Wyndham Lewis (1882–1957), avantgarde artist and writer, travelled to Berlin in 1930, fell for Hitler and National Socialism, and was repelled by Berlin’s sexual liberalism, as documented in his controversial book Hitler (1931). He later retracted his advocacy of fascism.
Wyndham Lewis (1882–1957) was the son of a rich American father and an English mother. After the separation of his parents, he grew up with his mother, and attended school at Rugby, early on showing a talent for drawing. Lewis was undecided whether to pursue his interests in art or in literature, and followed both paths with different emphasis. He was friends with the artist Augustus John, and studied in Paris. Early writings were successfully published in the English Review. Lewis turned to cubist and experimental art with more force in the context of Madame Strindberg’s cabaret club, for which he provided paintings, and was included in Roger Fry’s second post-impressionist exhibition. He was associated with the Camden Town Group and the Omega workshops, but came into his own with the futurist-oriented avantgarde movement Vorticism, for which he is perhaps best-known today. After the First World War, Lewis wrote more than he painted, and became an individualist painter and writer more than a member or instigator of a movement, celebrating his outsider stance.
Lewis married the Anglo-German art student Gladys Anne Hoskins with whom he visited Germany, and Berlin in particular. His book Hitler (1931) in which he admires National Socialism, styles Hitler as a man of peace who will help quash Bolshevism. Lewis fulminates against Berlin’s sexual liberalism, famously describing it as the ‘Mecca of both Lesb and So’ and claiming that Communists were protected by the police whereas National Socialists were unarmed and at a disadvantage. He retracted his advocacy of fascism in 1939 in his publication The Hitler Cult but by then it was too late – his reputation as an outsider and supporter of fascism was entrenched, although his political views fluctuated and are complex. He was certainly decidedly anti-communist and leaning to the right after the 1930s, but his variable opinions are not easily classified outright as ‘fascist’. Lewis and his wife left England and lived in the US and in Canada. He returned to England in 1945 and was appointed art critic to the journal The Listener till blindness made this impossible. He had continued to write throughout this period and died in London on 7 March 1957. Only a year before his death, a retrospective at the Tate Gallery celebrated him as the founder of Vorticism. Gesa Stedman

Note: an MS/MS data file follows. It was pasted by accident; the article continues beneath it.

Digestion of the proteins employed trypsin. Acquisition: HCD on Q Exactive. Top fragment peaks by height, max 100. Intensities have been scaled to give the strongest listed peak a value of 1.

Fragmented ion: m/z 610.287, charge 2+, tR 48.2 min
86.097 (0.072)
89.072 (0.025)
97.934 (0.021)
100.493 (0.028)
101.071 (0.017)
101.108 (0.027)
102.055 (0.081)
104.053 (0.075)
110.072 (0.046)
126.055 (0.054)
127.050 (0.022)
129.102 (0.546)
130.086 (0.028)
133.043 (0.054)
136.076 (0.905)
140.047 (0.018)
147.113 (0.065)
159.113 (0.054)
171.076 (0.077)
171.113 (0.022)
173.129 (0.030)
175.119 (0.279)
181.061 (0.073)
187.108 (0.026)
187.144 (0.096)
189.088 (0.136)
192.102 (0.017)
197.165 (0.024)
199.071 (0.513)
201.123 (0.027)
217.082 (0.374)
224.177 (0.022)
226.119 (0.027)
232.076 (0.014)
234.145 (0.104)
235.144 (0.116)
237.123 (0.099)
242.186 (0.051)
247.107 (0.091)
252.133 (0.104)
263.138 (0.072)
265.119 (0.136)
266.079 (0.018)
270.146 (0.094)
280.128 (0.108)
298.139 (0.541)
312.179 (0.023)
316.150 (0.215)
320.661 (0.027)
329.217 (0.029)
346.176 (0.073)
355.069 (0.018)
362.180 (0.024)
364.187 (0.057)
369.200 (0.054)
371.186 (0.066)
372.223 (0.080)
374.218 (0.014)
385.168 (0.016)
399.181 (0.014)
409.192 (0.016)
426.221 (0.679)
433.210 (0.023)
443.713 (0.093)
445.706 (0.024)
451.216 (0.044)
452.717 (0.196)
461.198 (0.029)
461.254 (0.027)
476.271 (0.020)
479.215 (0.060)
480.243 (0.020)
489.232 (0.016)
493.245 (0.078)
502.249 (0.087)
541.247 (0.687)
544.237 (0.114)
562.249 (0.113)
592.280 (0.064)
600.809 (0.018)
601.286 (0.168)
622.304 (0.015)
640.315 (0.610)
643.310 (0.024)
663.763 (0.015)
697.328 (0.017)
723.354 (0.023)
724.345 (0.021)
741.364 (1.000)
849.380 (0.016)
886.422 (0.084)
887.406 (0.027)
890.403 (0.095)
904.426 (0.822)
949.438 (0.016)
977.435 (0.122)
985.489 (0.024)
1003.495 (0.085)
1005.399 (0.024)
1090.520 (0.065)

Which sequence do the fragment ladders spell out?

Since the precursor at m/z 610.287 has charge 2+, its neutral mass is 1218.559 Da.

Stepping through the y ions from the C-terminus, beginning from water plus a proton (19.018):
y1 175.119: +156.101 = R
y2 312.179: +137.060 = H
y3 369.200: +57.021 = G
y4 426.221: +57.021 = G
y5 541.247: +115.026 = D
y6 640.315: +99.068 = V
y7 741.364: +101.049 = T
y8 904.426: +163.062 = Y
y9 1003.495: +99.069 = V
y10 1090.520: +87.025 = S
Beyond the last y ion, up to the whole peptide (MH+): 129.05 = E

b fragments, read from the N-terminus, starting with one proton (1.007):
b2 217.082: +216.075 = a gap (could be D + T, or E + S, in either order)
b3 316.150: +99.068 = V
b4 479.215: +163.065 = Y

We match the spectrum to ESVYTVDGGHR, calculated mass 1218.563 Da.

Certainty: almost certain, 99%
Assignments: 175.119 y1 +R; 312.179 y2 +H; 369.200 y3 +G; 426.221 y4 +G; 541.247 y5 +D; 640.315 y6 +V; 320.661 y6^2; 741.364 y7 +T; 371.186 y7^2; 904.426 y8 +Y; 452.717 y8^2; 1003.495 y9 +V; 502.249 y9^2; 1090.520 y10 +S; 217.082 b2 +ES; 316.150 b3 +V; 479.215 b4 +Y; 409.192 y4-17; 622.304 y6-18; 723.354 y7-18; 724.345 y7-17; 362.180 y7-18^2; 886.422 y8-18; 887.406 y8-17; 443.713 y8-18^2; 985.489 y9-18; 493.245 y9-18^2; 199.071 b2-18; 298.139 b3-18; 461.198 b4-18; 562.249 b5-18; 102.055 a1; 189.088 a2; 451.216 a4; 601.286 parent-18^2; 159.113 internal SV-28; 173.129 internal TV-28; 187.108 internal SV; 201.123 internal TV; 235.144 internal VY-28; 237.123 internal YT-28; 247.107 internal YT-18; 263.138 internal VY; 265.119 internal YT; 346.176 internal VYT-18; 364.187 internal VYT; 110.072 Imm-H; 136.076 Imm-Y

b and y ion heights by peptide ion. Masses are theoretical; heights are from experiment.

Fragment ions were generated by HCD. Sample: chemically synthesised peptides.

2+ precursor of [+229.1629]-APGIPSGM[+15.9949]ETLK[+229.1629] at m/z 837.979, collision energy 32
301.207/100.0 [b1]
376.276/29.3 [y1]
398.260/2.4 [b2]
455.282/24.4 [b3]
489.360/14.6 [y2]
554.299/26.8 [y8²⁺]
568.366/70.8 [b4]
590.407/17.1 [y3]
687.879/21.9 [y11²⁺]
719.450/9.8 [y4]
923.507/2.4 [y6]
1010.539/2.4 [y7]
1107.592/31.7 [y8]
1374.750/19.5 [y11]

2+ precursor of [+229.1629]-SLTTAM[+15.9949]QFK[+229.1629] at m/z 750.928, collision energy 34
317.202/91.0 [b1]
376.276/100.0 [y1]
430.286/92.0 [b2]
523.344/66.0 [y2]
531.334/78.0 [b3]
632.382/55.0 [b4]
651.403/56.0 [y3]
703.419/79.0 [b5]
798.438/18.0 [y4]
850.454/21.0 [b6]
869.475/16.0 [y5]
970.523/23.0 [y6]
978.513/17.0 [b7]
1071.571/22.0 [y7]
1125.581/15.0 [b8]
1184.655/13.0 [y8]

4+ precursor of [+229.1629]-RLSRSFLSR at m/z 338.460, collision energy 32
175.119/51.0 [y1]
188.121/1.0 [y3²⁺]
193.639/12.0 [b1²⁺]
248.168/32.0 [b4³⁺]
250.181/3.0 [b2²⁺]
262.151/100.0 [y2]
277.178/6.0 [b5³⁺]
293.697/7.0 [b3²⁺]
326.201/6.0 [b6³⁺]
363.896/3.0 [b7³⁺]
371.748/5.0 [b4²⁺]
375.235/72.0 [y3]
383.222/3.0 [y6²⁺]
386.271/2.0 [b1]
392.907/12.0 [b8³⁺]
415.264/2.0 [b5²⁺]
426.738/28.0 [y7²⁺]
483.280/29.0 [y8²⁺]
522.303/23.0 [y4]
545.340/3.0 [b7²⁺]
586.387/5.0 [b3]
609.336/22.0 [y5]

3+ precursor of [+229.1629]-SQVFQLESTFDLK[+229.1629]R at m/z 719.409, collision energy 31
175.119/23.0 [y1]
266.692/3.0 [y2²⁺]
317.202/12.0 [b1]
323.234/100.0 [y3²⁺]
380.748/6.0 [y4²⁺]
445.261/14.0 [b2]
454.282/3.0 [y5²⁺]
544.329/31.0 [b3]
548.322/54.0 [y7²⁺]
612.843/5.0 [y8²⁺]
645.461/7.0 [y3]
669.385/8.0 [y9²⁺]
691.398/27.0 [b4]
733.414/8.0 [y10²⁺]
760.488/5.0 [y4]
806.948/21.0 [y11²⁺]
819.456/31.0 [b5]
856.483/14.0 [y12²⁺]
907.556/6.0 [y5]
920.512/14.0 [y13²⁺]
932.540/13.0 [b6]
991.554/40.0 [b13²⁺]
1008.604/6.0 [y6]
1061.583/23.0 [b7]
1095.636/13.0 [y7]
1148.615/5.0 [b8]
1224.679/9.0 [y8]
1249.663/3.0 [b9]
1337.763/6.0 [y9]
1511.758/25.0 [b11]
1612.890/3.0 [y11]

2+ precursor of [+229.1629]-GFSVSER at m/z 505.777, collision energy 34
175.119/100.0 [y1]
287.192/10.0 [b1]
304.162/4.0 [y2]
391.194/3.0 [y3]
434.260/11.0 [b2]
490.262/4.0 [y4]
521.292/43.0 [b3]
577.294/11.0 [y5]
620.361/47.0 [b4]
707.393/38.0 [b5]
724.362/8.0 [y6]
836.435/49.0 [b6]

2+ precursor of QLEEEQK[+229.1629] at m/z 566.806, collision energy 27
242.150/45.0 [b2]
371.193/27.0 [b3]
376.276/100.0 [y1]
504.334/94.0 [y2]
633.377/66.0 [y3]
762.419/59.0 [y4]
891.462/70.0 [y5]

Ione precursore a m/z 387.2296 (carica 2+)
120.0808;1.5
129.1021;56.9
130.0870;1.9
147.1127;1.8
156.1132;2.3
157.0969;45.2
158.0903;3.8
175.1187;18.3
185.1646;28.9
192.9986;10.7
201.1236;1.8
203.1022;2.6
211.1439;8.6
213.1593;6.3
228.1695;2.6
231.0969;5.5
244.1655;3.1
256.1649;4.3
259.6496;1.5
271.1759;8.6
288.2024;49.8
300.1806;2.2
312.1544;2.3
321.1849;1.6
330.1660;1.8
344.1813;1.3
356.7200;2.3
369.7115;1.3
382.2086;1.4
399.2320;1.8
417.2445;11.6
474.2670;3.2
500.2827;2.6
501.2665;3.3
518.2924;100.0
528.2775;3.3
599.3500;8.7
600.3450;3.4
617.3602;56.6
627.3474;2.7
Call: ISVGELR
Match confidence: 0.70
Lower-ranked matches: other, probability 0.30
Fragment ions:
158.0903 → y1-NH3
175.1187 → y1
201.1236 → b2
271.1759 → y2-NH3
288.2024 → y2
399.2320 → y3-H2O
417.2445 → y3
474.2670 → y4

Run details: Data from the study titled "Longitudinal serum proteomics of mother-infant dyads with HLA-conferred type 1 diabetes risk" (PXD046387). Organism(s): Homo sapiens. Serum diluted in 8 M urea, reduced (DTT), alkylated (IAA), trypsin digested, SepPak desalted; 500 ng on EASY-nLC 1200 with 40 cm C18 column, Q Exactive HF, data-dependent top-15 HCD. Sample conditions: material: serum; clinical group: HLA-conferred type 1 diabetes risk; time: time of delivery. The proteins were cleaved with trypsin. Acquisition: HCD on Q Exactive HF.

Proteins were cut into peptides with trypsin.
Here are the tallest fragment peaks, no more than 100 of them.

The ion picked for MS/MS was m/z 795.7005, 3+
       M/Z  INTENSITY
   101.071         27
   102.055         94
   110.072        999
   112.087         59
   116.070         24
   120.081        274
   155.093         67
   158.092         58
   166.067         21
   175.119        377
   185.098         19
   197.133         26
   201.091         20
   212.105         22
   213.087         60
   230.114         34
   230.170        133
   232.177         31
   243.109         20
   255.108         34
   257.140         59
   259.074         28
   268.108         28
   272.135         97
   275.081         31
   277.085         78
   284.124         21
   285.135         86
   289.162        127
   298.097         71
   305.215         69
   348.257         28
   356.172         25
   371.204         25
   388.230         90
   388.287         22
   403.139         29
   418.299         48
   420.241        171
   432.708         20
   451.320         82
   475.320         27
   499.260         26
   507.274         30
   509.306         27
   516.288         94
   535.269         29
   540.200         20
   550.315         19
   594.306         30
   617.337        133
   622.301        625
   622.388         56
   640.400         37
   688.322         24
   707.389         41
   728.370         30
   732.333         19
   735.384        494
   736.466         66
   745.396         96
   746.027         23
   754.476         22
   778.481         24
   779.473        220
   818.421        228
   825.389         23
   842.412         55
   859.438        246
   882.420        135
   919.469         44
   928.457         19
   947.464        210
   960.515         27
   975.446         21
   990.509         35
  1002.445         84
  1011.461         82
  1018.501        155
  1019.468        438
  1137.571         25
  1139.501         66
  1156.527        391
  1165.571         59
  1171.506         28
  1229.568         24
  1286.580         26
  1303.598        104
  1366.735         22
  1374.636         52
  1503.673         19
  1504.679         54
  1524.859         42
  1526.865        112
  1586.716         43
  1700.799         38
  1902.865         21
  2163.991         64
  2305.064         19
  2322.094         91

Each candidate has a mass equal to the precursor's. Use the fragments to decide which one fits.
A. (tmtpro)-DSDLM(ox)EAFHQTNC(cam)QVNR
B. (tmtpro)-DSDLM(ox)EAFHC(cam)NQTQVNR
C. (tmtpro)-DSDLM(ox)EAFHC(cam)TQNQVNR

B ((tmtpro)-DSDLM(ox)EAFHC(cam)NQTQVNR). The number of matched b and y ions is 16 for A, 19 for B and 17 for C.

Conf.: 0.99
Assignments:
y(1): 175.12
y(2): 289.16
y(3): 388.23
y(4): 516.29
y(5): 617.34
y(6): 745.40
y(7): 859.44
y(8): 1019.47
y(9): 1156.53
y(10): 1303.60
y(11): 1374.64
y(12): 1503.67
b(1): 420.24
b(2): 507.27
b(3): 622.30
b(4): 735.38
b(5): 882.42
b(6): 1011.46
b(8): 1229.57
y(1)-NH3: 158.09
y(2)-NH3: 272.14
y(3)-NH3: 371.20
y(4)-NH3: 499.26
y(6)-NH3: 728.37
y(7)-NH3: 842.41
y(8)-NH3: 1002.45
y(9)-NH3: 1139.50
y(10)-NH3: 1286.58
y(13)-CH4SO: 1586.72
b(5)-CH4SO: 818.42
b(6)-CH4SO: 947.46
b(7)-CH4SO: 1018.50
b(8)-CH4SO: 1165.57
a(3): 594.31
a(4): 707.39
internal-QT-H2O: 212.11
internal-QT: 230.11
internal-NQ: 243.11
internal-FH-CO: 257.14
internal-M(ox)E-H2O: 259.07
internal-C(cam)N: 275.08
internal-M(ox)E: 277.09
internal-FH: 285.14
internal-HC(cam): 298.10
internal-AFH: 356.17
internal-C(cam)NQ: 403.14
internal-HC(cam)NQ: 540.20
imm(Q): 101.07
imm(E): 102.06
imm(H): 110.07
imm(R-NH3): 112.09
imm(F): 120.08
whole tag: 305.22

1—Wyndham Lewis, Hitler, (London: Chatto & Windus, 1931), p. 21.
Lewis, Wyndham, Hitler (London: Chatto & Windus, 1931)
Lewis, Wyndham, The Hitler Cult (London: Dent, 1939)
Cork, Richard, ‘Lewis, (Percy) Wyndham’, Oxford Dictionary of National Biography, https://doi.org/10.1093/ref:odnb/34517
Gąsiorek, Andrzej, and Nathan Waddell, eds., Wyndham Lewis: A Critical Guide (Edinburgh: Edinburgh University Press, 2015)
Munton, Alan, ‘Wyndham Lewis: From Proudhon to Hitler (and back): the Strange Political Journey of Wyndham Lewis’, Révue électronique d’études sur le monde Anglophone, 4.2 (2006) https://doi.org/10.4000/erea.220